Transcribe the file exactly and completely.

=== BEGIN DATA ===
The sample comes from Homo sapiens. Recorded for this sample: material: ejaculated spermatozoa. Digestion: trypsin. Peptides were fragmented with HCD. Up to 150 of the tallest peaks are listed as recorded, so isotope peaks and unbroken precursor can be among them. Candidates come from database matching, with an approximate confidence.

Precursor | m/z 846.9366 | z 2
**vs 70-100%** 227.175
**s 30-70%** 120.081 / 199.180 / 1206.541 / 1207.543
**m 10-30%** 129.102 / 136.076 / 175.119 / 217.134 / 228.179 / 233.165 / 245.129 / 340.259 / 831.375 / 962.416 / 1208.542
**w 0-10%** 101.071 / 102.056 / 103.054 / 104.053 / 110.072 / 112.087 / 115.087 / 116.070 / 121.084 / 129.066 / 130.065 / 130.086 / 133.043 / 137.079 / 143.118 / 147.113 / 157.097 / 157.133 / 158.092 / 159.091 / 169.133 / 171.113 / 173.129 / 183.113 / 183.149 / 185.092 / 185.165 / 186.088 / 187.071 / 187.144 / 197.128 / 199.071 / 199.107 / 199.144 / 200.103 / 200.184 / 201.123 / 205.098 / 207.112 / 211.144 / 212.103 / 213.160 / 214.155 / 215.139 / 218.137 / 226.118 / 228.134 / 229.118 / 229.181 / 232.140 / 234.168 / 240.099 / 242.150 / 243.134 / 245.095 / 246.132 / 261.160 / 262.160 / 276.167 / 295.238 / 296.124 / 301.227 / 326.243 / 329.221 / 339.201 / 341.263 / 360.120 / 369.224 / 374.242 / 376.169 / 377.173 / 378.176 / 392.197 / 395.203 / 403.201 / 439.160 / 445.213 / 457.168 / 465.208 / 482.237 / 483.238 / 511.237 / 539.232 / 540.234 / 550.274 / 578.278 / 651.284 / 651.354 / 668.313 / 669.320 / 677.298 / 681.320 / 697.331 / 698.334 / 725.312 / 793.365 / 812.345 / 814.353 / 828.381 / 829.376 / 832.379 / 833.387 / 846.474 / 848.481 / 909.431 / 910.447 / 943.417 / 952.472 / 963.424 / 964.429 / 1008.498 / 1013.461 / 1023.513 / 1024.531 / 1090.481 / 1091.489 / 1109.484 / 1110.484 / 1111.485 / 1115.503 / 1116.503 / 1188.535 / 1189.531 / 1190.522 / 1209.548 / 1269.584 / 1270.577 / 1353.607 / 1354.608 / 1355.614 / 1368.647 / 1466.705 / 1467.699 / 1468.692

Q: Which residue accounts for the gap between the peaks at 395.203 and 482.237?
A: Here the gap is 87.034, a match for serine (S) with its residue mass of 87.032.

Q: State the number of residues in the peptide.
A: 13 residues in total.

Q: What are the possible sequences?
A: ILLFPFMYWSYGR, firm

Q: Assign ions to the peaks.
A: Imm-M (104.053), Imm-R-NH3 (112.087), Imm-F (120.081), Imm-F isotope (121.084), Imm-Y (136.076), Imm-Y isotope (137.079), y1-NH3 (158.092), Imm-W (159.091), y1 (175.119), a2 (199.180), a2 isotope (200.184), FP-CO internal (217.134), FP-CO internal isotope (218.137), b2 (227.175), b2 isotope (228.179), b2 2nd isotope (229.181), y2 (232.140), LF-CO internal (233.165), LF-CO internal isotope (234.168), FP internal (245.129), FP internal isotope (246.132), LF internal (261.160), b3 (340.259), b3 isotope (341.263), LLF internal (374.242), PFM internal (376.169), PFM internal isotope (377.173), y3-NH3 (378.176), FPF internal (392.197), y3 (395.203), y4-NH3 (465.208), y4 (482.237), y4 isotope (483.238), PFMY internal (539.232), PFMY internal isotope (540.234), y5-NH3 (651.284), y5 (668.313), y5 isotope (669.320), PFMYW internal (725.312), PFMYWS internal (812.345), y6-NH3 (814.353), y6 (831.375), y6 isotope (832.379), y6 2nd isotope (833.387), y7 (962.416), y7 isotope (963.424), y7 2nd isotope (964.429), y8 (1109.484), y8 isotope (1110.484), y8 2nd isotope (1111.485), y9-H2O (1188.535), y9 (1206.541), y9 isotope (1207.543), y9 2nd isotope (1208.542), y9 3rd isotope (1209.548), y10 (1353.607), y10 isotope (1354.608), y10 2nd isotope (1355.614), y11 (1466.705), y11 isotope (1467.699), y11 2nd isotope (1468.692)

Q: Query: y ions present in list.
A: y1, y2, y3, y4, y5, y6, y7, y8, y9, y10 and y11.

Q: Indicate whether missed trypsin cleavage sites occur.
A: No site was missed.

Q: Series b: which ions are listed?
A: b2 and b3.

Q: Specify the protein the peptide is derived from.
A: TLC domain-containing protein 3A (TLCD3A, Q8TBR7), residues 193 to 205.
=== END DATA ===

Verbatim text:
The sample comes from Homo sapiens. Recorded for this sample: material: ejaculated spermatozoa. Digestion: trypsin. Peptides were fragmented with HCD. Up to 150 of the tallest peaks are listed as recorded, so isotope peaks and unbroken precursor can be among them. Candidates come from database matching, with an approximate confidence.

Precursor | m/z 846.9366 | z 2
**vs 70-100%** 227.175
**s 30-70%** 120.081 / 199.180 / 1206.541 / 1207.543
**m 10-30%** 129.102 / 136.076 / 175.119 / 217.134 / 228.179 / 233.165 / 245.129 / 340.259 / 831.375 / 962.416 / 1208.542
**w 0-10%** 101.071 / 102.056 / 103.054 / 104.053 / 110.072 / 112.087 / 115.087 / 116.070 / 121.084 / 129.066 / 130.065 / 130.086 / 133.043 / 137.079 / 143.118 / 147.113 / 157.097 / 157.133 / 158.092 / 159.091 / 169.133 / 171.113 / 173.129 / 183.113 / 183.149 / 185.092 / 185.165 / 186.088 / 187.071 / 187.144 / 197.128 / 199.071 / 199.107 / 199.144 / 200.103 / 200.184 / 201.123 / 205.098 / 207.112 / 211.144 / 212.103 / 213.160 / 214.155 / 215.139 / 218.137 / 226.118 / 228.134 / 229.118 / 229.181 / 232.140 / 234.168 / 240.099 / 242.150 / 243.134 / 245.095 / 246.132 / 261.160 / 262.160 / 276.167 / 295.238 / 296.124 / 301.227 / 326.243 / 329.221 / 339.201 / 341.263 / 360.120 / 369.224 / 374.242 / 376.169 / 377.173 / 378.176 / 392.197 / 395.203 / 403.201 / 439.160 / 445.213 / 457.168 / 465.208 / 482.237 / 483.238 / 511.237 / 539.232 / 540.234 / 550.274 / 578.278 / 651.284 / 651.354 / 668.313 / 669.320 / 677.298 / 681.320 / 697.331 / 698.334 / 725.312 / 793.365 / 812.345 / 814.353 / 828.381 / 829.376 / 832.379 / 833.387 / 846.474 / 848.481 / 909.431 / 910.447 / 943.417 / 952.472 / 963.424 / 964.429 / 1008.498 / 1013.461 / 1023.513 / 1024.531 / 1090.481 / 1091.489 / 1109.484 / 1110.484 / 1111.485 / 1115.503 / 1116.503 / 1188.535 / 1189.531 / 1190.522 / 1209.548 / 1269.584 / 1270.577 / 1353.607 / 1354.608 / 1355.614 / 1368.647 / 1466.705 / 1467.699 / 1468.692

Q: Which residue accounts for the gap between the peaks at 395.203 and 482.237?
A: Here the gap is 87.034, a match for serine (S) with its residue mass of 87.032.

Q: State the number of residues in the peptide.
A: 13 residues in total.

Q: What are the possible sequences?
A: ILLFPFMYWSYGR, firm

Q: Assign ions to the peaks.
A: Imm-M (104.053), Imm-R-NH3 (112.087), Imm-F (120.081), Imm-F isotope (121.084), Imm-Y (136.076), Imm-Y isotope (137.079), y1-NH3 (158.092), Imm-W (159.091), y1 (175.119), a2 (199.180), a2 isotope (200.184), FP-CO internal (217.134), FP-CO internal isotope (218.137), b2 (227.175), b2 isotope (228.179), b2 2nd isotope (229.181), y2 (232.140), LF-CO internal (233.165), LF-CO internal isotope (234.168), FP internal (245.129), FP internal isotope (246.132), LF internal (261.160), b3 (340.259), b3 isotope (341.263), LLF internal (374.242), PFM internal (376.169), PFM internal isotope (377.173), y3-NH3 (378.176), FPF internal (392.197), y3 (395.203), y4-NH3 (465.208), y4 (482.237), y4 isotope (483.238), PFMY internal (539.232), PFMY internal isotope (540.234), y5-NH3 (651.284), y5 (668.313), y5 isotope (669.320), PFMYW internal (725.312), PFMYWS internal (812.345), y6-NH3 (814.353), y6 (831.375), y6 isotope (832.379), y6 2nd isotope (833.387), y7 (962.416), y7 isotope (963.424), y7 2nd isotope (964.429), y8 (1109.484), y8 isotope (1110.484), y8 2nd isotope (1111.485), y9-H2O (1188.535), y9 (1206.541), y9 isotope (1207.543), y9 2nd isotope (1208.542), y9 3rd isotope (1209.548), y10 (1353.607), y10 isotope (1354.608), y10 2nd isotope (1355.614), y11 (1466.705), y11 isotope (1467.699), y11 2nd isotope (1468.692)

Q: Query: y ions present in list.
A: y1, y2, y3, y4, y5, y6, y7, y8, y9, y10 and y11.

Q: Indicate whether missed trypsin cleavage sites occur.
A: No site was missed.

Q: Series b: which ions are listed?
A: b2 and b3.

Q: Specify the protein the peptide is derived from.
A: TLC domain-containing protein 3A (TLCD3A, Q8TBR7), residues 193 to 205.